"Before his return he spent a considerable time in Ireland.  The generous hospitalities of a warm-hearted people were lavished on the son of a Democratic President of the United States, and in more than one city he was constrained to decline the honor of a public entertainment.

     "Considerations of obvious propriety connected with his father's public relations to the Democratic party, and subsequently an irreparable domestic affliction (the death of his wife), kept him in comparative retirement until about 1845."

     In that year he was nominated by the "Barnburners," and elected by the Legislature to the office of attorney-general of the State, and in that position was distinguished by a skill and ability which few, even of his friends, expected to find in him, and which gave him at once a very high position a the bar of New York.  One of the most noted prosecutions conducted by him was that of Smith W. Boughton, or "Big Thunder," the anti-rent chief, in 1845.

     We copy from the Bench and Bar an account of a personal collision which occurred during that trial, between the attorney-general and Ambrose L. Jordan, Esq., in the court-house at Hudson, as follows:

     "The trial of the anti-renters forms an interesting epoch in the legal history of the State of New York.  Their defense before the courts was as determined, skillful, and bold as their revolt had been outrageous and obstinate.  Every point that legal skill and learning could devise was interposed to save them from punishment.  When defeated in one court they appealed to another, until their conviction was finally affirmed in the court of last resort.

     "The leading counsel for the defense was Ambrose L. Jordan, of the Columbia bar, one of the ablest lawyers of his day.  His learning and abilities are evinced by a long and brilliant professional career.

     "Several of the leading anti-renters, including 'Big Thunder,' were brought to trial at the Columbia oyer and terminer, which held its sittings at Hudson, N. Y., in September, 1845.  John Van Buren was then attorney-general of the State, and of course to him was committed the duty of assisting James Storm, then district attorney of Columbia county, in the prosecution of the offenders.  There was much in the circumstances connected with the case to excite and exasperate counsel, and as the trial proceeded their acerbity towards each other increased until a personal collision became imminent.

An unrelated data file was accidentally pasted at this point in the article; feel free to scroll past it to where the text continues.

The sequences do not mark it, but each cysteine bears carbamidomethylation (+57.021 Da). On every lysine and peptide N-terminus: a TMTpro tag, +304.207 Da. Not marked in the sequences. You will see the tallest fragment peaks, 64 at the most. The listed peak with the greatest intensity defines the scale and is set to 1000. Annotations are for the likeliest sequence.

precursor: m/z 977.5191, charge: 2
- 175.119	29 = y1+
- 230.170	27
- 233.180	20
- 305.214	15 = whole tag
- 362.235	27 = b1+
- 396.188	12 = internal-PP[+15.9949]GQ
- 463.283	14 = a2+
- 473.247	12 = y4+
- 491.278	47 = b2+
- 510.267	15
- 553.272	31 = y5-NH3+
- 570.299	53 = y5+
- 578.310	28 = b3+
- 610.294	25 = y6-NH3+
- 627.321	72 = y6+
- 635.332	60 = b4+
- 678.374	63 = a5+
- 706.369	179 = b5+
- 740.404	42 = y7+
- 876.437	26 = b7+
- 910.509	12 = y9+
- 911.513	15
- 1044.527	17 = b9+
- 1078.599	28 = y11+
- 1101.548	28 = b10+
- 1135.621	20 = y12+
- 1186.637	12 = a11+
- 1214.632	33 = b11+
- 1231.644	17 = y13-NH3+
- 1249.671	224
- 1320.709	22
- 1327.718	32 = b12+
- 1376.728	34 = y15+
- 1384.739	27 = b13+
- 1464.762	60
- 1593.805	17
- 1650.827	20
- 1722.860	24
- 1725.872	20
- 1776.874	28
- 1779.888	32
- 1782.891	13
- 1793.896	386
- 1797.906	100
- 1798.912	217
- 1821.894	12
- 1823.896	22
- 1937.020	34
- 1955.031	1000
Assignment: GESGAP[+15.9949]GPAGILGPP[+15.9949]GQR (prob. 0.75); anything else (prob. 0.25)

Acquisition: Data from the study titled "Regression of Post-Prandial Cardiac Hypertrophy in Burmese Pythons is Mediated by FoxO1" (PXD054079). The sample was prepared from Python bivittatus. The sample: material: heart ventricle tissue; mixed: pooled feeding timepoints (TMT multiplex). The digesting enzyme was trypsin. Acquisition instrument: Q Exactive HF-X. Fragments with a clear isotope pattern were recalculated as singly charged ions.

"John W. Edmonds, then one of the circuit judges, presided.  He discharge his judicial duties inflexibly and yet courteously.  Perhaps a more independent and pure judge than he never sat on the bench of the Supreme Court of the State.  But the position he occupied on this occasion was trying in the extreme.  Before him were two of the most renowned counselors in the State glaring at each other with the ferocity of opposing gladiators, ready to rend each other in brutal conflict.  For a long time the forbearance, dignity, and firmness of the judge restrained them, keeping them within the pale of respectful deference to the place they occupied.  But as the fourth day of the trial was drawing to a close, a scene occurred rarely witnessed in a court of justice.  The vindictive passions of the counsel passed beyond judicial control, and a personal encounter ensued.  Both lawyers had for some time indulged in personalities which the judge could not suppress.  Retort followed retort, and denunciation was met by bitter taunts.

     "At length Mr. Jordan, while addressing the court as to the admissibility of certain evidence offered by Mr. Van Buren, indulged in language the most bitter and insulting.  In the course of his remarks he said, 'The attorney-general does not care for the condition of these men.  He has not contended for right or justice, but to make an exhibition of himself,---to pander to the miserable ambition which was the curse of his father.  Though his father had brains to temper his wild ambition in some degree, the son has none to temper his, and it breaks out everywhere in puerility and slush.'

     "Van Buren answered the legal objections raised by Jordan with great calmness, force, and dignity.  Having concluded his argument, he said, with contempt curling his lips, 'The counsel opposed has informed your honor the cause of my presence here.  I shall not stoop to deny his coarse assertions; but allow me to add that it is quite out of place for a man who stands here in this court with the contributions of murder and arson in his pockets to criticise me for any cause whatever.'